Fig. 6
Above: Fig. 6: View of Kiln from Firing Platform showing Clinker Cooler
Right: Fig. 7: View of Kiln and Coolers
Fig. 7

One of the claims made for this method of cooling the clinker, in addition to the points already mentioned, is that with it, the kiln can be pitched much lower than when a separate cooler is employed, with a consequent saving in capital cost, both on account of the lower foundations required and because buildings of less height are necessary.

There is another feature of the kiln to which attention must be drawn. It is that for the upper 80 ft. or so of its interior there are fitted series of chains, something after the manner of the chains in the coolers (Note 16). In the kiln, however, these chains are so arranged as to give a corkscrew-like motion to the slurry as it is fed into the kiln, and to the material as it is dried in its passage downwards towards the clinkering zone. Various advantages are claimed for this innovation. One is that the material being dried and burned is prevented from being formed into large lumps, so that the burning is more regular, and another is that it, to a large extent, prevents the lighter portion of the dried slurry being carried away to the chimney. It is certainly a fact that, with the exception of an enlarged hopper-shaped chamber of sheet steel into which the upper end of the kiln is led, there is no special provision for catching dust, the gases coming from the chamber being led either direct to the base of the chimney or through the duct of an induced draught fan, and thence direct to the chimney, as may be desired. Yet we are assured that there is no excessive discharge of dust from the chimney, and that no complaints of the deposition of dust on the surrounding vegetation have been received (Note 17). We ourselves did not notice any such deposition, but it has to be stated that, prior to our visit, the works had only been in operation for some few weeks. The chimney, we may add, is 130 ft. high and 8 ft. in inside diameter (Note 18).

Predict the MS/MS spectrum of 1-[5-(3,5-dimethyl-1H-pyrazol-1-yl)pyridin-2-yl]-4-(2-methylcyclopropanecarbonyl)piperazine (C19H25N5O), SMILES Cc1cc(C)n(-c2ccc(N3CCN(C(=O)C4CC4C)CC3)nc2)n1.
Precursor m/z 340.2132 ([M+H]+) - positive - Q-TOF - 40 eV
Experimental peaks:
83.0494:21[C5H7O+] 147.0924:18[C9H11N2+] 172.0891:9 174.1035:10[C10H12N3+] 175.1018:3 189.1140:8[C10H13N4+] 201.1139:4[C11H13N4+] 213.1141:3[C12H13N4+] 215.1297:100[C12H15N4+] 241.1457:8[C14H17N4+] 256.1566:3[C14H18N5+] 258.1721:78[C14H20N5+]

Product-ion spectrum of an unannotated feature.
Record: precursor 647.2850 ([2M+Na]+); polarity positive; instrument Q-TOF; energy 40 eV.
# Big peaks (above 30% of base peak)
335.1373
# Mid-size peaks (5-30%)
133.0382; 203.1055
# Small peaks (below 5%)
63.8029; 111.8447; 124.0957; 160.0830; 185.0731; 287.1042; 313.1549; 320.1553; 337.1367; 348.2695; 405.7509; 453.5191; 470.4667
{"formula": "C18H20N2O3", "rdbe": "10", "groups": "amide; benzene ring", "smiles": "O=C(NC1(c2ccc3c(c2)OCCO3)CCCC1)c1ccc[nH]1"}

The kiln is fired by powdered coal, the pulverising being done on the site. The coal comes to the factory in railway wagons and is pushed along lines 1 and 2 by the cross-over road 5 to the siding 6—see Fig. 2. From there the trucks can travel by gravity, since siding 6 is laid with a downward gradient. As they arrive at the coal tippler—see Fig. 2 each truck in turn is made to discharge its contents into an under-ground hopper. From there the coal is raised by an elevator which has a capacity of 40 tons per hour, and may be delivered by mechanically-operated conveyors, either (a) into a silo arranged above a coal dryer to be referred to directly; or (b) into an adjacent coal store which is capable of accommodating 2000 tons; or, alternatively, (c) into bunkers over the boiler-room of a power-house, which will be described later. It may here be explained that coal can also be delivered direct to the store from wagons run on to siding 8. From the silo in the dryer building, the coal is fed into a dryer which is of the cylindrical revolving type with interior and exterior passages for the heated gases. On being discharged from the dryer the coal is lifted by an elevator and discharged into a hopper arranged above a grinding mill in an adjoining building. From the hopper the coal is fed by a feeding table into a ball mill, which is driven by a 125 HP motor, where it is ground to such a fineness that there is only a residue of some 5 per cent. on an 180 x 180 sieve. The ground coal is lifted and conveyed to a hopper immediately above the kiln firing platform, and, when that is full, the discharge is automatically diverted to a large store nearby, which is capable of containing 80 tons. This store, which is built of reinforced concrete, holds enough fuel to keep the kiln in operation for at least twenty-four hours without running the grinder. For drawing on this supply there are two worm extractors, the delivery from which is into the conveyor that lifts the coal dust coming from the grinder. The fuel can therefore be transferred, as desired, from the store to the hopper above the kiln.